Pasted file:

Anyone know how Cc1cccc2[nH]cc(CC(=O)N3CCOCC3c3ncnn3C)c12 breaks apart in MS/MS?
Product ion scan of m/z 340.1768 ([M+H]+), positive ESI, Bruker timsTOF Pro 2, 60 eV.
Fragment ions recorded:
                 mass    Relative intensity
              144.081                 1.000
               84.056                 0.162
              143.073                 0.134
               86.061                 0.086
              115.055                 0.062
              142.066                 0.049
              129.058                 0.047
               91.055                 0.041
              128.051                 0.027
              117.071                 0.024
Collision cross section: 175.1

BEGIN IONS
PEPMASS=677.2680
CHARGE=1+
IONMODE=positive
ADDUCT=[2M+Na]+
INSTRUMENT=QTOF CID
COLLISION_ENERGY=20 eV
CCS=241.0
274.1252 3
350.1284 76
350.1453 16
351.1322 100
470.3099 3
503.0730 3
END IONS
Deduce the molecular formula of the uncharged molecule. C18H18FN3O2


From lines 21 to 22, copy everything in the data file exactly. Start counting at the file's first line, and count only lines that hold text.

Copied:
INSTRUMENT=QTOF CID
COLLISION_ENERGY=20 eV